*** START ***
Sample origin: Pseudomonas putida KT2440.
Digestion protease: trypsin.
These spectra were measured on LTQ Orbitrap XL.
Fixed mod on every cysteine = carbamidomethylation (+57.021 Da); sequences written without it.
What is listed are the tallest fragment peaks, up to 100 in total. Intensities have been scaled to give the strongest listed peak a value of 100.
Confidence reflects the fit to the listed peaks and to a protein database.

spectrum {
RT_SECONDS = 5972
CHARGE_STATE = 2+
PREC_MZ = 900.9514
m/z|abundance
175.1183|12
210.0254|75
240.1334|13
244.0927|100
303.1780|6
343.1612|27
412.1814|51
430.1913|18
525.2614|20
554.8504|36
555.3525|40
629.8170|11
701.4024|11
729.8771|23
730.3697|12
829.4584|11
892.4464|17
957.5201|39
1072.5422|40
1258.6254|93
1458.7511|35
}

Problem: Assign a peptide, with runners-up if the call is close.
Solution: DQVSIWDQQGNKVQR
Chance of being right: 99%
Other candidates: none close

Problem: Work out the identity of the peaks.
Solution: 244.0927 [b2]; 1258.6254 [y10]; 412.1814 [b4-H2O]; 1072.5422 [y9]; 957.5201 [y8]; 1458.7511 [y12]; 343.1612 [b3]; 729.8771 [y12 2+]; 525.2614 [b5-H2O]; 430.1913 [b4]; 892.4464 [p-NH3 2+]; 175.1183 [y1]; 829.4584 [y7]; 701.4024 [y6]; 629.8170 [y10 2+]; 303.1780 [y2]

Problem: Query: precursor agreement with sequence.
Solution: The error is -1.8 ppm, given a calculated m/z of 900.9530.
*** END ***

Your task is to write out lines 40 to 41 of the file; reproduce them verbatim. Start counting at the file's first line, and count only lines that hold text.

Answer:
Problem: Query: precursor agreement with sequence.
Solution: The error is -1.8 ppm, given a calculated m/z of 900.9530.